Science

An in Depth Look at the Role of Forensic Science and its Impact on Justice

lso examines the potential for injustice in terms of the CSI effect and the contamination of evidence in the collection and analyses of forensic evidence. It is suggested that attending problems associated with the pitfalls of the use of forensic science are outweighed by its positive role in and impact on the administration of justice. Table of Contents Abstract 4 Table of Contents 5 Chapter One 7 Introduction to the Study 7 Introduction 7 Research Questions 9 Aims and Objectives of the Study 10 Significance of the Study 11 Research Methodology 12 Ethics 13 Organization of the Study 13 Chapter Two 14 A Review of the Literature 14 Introduction 14 The Effective and Efficient Use of Forensic Science in the Administration of Justice 15 Factors Compromising the Effective and Efficient Use of Forensic Science in the Administration of Justice 19 The CSI Effect 19 The Collection, Analysis and Presentation of Forensic Evidence 26 Conclusion 31 Chapter Three 31 Case Studies: The Role of Forensic Science in the Administration of Justice 31 Introduction 31 Stephen Lawrence 32 Case Background 32 Trial 34 Amanda Knox 38 Case Background 38 The Trial 39 The Appeal 41 Steve Wright 44 Case Background 44 The Trial 46 Mark Dixie 48 Case Background 48 The Trial 48 Colin Pitchfork 50 Case Background 50 The Trial 51 Shirley McKie 52 Case Background 52 The Trial 54 O.J. Simpson 54 Case Background 54 The Trial 55 Chapter Four 59 Research Findings 59 Chapter Five 70 Conclusion/Recommendations 70 Conclusion 70 Recommendations 73 Chapter One Introduction to the Study Introduction In the course of a trial, contemporary forensic science comes under greater scrutiny than any other form of evidence (Saks &amp. Koehler, 1991). Methods of collection and analyses of forensic evidence are typically…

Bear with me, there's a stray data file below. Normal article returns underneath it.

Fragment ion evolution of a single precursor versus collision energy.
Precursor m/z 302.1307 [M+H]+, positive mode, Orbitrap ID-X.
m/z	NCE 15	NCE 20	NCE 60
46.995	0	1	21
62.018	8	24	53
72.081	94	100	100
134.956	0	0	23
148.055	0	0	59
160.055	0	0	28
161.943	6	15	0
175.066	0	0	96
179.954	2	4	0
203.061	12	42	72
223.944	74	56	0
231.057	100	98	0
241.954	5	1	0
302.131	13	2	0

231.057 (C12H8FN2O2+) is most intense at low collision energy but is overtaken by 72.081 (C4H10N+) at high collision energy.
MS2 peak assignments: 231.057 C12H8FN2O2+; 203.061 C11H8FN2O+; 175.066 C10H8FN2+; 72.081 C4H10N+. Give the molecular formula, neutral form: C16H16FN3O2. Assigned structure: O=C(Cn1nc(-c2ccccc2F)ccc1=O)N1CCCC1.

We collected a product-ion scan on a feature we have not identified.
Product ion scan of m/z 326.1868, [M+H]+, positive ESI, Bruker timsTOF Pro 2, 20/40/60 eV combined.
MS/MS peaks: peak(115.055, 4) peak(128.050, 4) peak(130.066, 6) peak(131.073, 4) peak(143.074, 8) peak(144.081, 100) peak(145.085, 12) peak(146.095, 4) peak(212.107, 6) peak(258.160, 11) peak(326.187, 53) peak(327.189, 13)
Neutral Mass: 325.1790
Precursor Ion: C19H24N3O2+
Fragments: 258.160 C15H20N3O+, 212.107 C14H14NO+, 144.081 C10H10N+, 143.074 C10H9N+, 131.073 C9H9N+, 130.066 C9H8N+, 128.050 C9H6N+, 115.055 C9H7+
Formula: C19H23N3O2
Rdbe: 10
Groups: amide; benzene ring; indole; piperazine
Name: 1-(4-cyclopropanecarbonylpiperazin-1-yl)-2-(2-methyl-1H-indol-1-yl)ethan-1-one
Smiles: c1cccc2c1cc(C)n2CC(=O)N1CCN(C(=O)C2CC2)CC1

This research study also examines the potential for injustice in terms of the CSI effect and the contamination of evidence in the collection and analyses of forensic evidence. It is suggested that attending problems associated with the pitfalls of the use of forensic science are outweighed by its positive role in and impact on the administration of justice.
In the course of a trial, contemporary forensic science comes under greater scrutiny than any other form of evidence (Saks &amp. Koehler, 1991). Methods of collection and analyses of forensic evidence are typically challenged by the party against whom the evidence is tendered (Saks &amp. Koehler, 1991). Therefore when forensic science stands up to rigorous scrutiny and challenge it is typically the highest standard of evidence (Koppl, 2005). On the contrary, erroneous calculations, analyses, cross contamination and poor collection procedures can render forensic science meaningless and at times detrimental to its goal of finding the truth (Saks et. al., 2001).
According to Saks et. al. (2001) practice and standards of collection and analyses of forensic evidence is the key to the reliability of forensic science. When forensic evidence is reliably collected and analysed, the role of forensic science in the administration of justice is to “extract the truth” (Koppl, 2005, p. 255). It therefore follows that when forensic science is used properly and appropriately, its primary impact on the criminal justice system is to ensure that culpability is reliably assessed and innocent persons are exonerated. Jayewardene (1988) puts the role of forensic science in simple terms.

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